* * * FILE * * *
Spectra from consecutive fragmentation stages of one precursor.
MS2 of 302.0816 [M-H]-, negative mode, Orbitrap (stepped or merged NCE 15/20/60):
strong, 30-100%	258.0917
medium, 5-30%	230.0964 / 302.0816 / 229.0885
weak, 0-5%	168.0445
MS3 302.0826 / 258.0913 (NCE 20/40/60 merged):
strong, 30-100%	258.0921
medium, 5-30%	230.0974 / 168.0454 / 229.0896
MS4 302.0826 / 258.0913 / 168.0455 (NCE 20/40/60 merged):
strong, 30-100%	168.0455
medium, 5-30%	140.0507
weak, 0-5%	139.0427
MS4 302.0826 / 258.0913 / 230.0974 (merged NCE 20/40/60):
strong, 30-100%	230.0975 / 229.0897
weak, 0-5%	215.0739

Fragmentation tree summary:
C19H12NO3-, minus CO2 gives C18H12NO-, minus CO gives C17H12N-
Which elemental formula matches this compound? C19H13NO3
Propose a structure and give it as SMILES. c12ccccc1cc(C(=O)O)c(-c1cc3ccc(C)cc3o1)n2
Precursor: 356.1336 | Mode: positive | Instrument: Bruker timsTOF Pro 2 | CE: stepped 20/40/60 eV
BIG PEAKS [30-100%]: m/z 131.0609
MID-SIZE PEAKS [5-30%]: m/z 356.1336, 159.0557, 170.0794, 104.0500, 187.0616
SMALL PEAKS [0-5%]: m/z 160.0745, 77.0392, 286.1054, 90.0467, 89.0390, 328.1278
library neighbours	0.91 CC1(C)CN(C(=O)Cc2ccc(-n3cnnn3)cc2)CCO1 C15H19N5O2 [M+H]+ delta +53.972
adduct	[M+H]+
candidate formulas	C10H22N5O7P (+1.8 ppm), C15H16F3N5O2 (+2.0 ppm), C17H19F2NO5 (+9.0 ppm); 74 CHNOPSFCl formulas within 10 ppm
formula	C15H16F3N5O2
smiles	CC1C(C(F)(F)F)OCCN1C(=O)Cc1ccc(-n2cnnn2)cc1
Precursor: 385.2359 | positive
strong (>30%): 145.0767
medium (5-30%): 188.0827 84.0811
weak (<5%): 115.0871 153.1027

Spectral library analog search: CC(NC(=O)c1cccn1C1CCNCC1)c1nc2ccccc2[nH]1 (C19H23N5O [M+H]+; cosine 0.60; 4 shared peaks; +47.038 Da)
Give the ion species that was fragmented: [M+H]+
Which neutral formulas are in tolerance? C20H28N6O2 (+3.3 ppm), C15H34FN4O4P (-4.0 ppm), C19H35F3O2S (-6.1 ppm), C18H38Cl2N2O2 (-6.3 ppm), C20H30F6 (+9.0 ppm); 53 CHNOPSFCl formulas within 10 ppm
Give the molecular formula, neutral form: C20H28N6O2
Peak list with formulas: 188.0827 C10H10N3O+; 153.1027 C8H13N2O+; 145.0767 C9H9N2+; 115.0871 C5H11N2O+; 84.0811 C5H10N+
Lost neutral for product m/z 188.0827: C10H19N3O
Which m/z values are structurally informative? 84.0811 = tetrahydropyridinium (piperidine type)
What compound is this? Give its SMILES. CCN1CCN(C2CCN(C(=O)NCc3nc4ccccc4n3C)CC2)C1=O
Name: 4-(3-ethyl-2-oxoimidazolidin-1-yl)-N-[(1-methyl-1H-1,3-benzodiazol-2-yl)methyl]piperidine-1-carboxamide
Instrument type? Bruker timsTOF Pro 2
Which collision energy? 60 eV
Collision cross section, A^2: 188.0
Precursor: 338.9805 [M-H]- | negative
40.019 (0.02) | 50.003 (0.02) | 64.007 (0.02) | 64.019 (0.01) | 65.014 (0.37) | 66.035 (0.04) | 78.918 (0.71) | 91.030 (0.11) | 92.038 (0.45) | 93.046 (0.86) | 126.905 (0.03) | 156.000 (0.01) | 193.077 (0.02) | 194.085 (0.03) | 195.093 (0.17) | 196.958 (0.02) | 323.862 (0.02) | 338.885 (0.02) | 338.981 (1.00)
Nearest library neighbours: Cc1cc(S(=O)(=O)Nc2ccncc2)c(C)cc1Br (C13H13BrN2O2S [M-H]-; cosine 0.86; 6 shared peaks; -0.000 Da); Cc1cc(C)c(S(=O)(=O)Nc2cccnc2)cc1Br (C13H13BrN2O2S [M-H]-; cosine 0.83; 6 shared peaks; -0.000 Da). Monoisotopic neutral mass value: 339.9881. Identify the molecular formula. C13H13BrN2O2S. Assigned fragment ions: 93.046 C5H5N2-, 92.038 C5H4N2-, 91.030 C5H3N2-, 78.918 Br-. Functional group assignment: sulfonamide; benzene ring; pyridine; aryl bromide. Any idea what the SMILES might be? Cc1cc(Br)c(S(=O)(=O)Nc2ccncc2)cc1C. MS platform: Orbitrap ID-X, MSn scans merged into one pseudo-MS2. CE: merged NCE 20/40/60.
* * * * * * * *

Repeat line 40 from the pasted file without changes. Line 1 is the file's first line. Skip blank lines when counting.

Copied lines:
What compound is this? Give its SMILES. CCN1CCN(C2CCN(C(=O)NCc3nc4ccccc4n3C)CC2)C1=O